August 25, 2004
Alicia Robinson They are the elected offices people don't usually pay much attention to -- that is, until funny-tasting water comes out of the faucet, or the toilet won't flush. In November, 15 people will seek directors' seats on boards that control how the water tastes and where the waste goes. You might not know who the board members are, but you probably know their work. "If we're doing a good job, we're off the radar screen," said John Withers, who has served on the Irvine Ranch Water District Board for 15 years and is seeking another term in November.
December 30, 2003
Jenny Marder The Army Corps of Engineers is letting one of Newport-Mesa's main water suppliers capture an additional 1.6-billion gallons of storm water this winter, enough to serve almost 10,000 Orange County families. This will provide a boost to a depleted groundwater supply that's hurting from increased use and four years of drought. The Orange County Water District will now be able to capture 13,500 acre-feet of water behind the Prado Dam instead of the previous 8,600 feet, increasing storage capacity in the area by 50%. The district will store the water until March 1 and then release it into its groundwater basin.
December 5, 2003
June Casagrande If you want the scuttlebutt on how to win top honors at the Southwestern Rendezvous youth sailing competition, you'd do well to talk to the crew of Sea Scout Ship 711. For starters, these 10 young men know that the main definition of "scuttlebutt" isn't gossip or rumor. A scuttlebutt was what sailors used to call a vessel to hold drinking water on a ship. Today, it's the title of just one of the 15 events for which this crew won first place in last week's Rendezvous at Port Hueneme Navy Base.
November 19, 2002
June Casagrande A potential cancer-causing chemical found in drinking water supplies earlier this year gave a startling lesson for a groundwater replenishment system planned to take effect in 2007. The chemical 1,4-dioxane got into water that had been through a treatment that officials had believed would filter out all such chemical agents. This treatment process, known as reverse osmosis, is integral to the region's plans for replenishing ground water.
November 14, 2002
June Casagrande The Orange County Water District has agreed to compensate the two cities for costs incurred when a potentially cancer-causing solvent was found in local water supplies in January. The district will pay $186,000 to Costa Mesa and $157,000 to Newport Beach to compensate them for having to buy water from other sources in January after the district discovered the potentially carcinogenic 1,4-dioxane. "It was a unique situation," said Ron Wildermuth, a spokesman for the water district.
June 29, 2002
The Costa Mesa Human Relations Committee is holding its first volunteer recognition reception from 2 to 4 p.m. Sunday. The event will honor Costa Mesa residents who have given time and effort to improve the city, committee members said. Mayor Linda Dixon and her fellow council members are scheduled to take part. The reception will be held at the Neighborhood Community Center in Lions Park, 1845 Park Ave. Study says water supply is safe The city's water supply is safe, according to a report released this week by the Mesa Consolidated Water District.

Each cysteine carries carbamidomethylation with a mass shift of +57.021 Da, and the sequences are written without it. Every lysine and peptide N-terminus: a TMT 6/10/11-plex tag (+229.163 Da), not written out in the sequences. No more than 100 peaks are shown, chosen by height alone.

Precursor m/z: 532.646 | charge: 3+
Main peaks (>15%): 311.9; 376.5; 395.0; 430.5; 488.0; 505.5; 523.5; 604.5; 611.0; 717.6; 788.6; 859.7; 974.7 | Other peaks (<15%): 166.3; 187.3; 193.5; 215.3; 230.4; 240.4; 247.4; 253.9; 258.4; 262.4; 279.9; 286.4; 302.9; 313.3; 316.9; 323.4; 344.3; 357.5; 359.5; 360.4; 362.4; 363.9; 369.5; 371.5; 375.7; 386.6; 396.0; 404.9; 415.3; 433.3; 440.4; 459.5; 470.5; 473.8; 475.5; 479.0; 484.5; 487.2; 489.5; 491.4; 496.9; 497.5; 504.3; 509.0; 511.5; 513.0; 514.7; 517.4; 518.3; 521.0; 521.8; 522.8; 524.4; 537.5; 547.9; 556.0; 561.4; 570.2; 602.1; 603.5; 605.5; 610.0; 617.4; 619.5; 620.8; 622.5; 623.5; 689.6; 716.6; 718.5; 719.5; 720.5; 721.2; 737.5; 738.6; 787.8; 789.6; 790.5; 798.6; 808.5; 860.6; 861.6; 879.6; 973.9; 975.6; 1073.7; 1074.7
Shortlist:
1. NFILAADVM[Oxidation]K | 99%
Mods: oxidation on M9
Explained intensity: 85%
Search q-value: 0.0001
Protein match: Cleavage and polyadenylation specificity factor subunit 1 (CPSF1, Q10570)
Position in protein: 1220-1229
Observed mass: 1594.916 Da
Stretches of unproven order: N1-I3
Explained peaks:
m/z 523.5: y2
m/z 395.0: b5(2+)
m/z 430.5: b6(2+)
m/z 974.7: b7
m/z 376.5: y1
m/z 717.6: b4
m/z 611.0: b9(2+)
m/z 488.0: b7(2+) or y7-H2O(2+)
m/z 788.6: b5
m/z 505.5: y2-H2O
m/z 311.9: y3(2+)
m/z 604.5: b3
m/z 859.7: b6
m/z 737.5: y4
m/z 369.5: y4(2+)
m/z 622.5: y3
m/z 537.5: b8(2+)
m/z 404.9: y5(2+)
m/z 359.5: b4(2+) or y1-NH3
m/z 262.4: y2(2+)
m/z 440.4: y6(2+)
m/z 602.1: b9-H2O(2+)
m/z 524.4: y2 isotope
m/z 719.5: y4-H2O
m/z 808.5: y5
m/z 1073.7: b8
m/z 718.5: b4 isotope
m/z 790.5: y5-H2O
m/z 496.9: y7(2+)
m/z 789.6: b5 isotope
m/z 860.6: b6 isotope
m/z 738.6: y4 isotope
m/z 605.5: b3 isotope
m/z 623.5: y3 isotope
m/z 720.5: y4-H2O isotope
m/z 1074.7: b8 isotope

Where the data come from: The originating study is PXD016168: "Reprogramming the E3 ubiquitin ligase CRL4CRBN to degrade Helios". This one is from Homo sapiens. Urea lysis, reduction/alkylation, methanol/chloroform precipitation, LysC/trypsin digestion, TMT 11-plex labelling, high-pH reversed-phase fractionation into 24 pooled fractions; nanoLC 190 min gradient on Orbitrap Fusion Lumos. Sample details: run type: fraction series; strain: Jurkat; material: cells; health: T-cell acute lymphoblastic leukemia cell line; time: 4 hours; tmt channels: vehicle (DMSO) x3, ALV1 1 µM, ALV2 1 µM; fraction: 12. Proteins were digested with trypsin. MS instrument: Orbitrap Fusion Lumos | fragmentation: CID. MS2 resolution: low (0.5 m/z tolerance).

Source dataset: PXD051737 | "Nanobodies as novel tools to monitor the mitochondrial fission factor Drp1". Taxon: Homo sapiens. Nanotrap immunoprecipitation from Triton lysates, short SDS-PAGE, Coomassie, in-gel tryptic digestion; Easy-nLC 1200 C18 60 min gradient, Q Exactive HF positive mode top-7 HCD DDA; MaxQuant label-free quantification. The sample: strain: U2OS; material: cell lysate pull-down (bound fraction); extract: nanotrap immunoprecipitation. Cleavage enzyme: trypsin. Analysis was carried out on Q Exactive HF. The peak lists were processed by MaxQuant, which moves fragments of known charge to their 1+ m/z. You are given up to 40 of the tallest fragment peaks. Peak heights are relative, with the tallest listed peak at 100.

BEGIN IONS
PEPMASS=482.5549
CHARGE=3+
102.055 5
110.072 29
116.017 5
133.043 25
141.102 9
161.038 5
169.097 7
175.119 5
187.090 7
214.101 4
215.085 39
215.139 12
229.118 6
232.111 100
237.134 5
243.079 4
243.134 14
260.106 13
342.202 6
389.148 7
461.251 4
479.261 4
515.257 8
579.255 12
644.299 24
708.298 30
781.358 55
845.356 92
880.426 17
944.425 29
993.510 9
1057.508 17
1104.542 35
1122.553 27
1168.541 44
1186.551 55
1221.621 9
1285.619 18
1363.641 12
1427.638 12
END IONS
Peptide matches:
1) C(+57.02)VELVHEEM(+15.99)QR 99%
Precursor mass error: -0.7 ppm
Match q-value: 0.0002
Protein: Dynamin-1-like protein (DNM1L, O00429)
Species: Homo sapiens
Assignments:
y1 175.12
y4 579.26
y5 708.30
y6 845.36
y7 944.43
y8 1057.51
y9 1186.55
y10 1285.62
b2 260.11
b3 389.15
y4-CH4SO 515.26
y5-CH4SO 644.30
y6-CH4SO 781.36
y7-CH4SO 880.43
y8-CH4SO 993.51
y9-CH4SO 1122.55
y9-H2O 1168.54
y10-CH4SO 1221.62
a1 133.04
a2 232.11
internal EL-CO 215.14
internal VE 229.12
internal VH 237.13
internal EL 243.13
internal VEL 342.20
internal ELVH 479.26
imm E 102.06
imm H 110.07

June 12, 2002
Lolita Harper COSTA MESA -- The city's water supply is safe, according to a report set for release next month. The Mesa Consolidated Water District Report for 2002 will be mailed to customers in July, said General Manager Diana Leach, and will detail the results of various daily tests that are done to ensure safe drinking water. "The public is much more aware of water quality, and we want to make sure our customers know that things are not only OK but we continue to monitor its safety every day," Leach said.
March 7, 2002
June Casagrande NEWPORT-MESA -- Wells taken out of service after a potentially cancer-causing chemical was detected are again providing water to Costa Mesa and Newport Beach. Mesa Consolidated Water District, which provides water to Costa Mesa, stopped providing water from its three wells on Jan. 29 after the Orange County Water District announced it had found traces of the industrial solvent known as "1,4-Dioxane" in the county's aquifer. Newport Beach also stopped service from its wells in Fountain Valley in response to the discovery.
February 21, 2002
Paul Clinton NEWPORT-MESA -- To help ease the financial burden of last month's discovery of a cancer-causing substance in Newport Beach's water supply, Mayor Tod Ridgeway has asked the county water agency for about $3.9 million. The city's four drinking-water wells have been shut down since Jan. 29, when county water officials announced they found an industrial solvent in the ground-water aquifer. The solvent, known as 1,4-Dioxane, has been placed on a state watch list of substances potentially harmful to human health.
January 30, 2002
Paul Clinton NEWPORT BEACH -- The city shut down its four drinking water wells in Fountain Valley on Monday after traces of a dangerous substance were found in the county's ground-water aquifer. Known as "1,4-Dioxane," the industrial solvent is one of 50 that have been placed on a state watch list as a danger to public health. City officials decided to stop the flow of water from the aquifer into the city's drinking water supply while they investigate the chemical, which is a probable cancer-causing agent.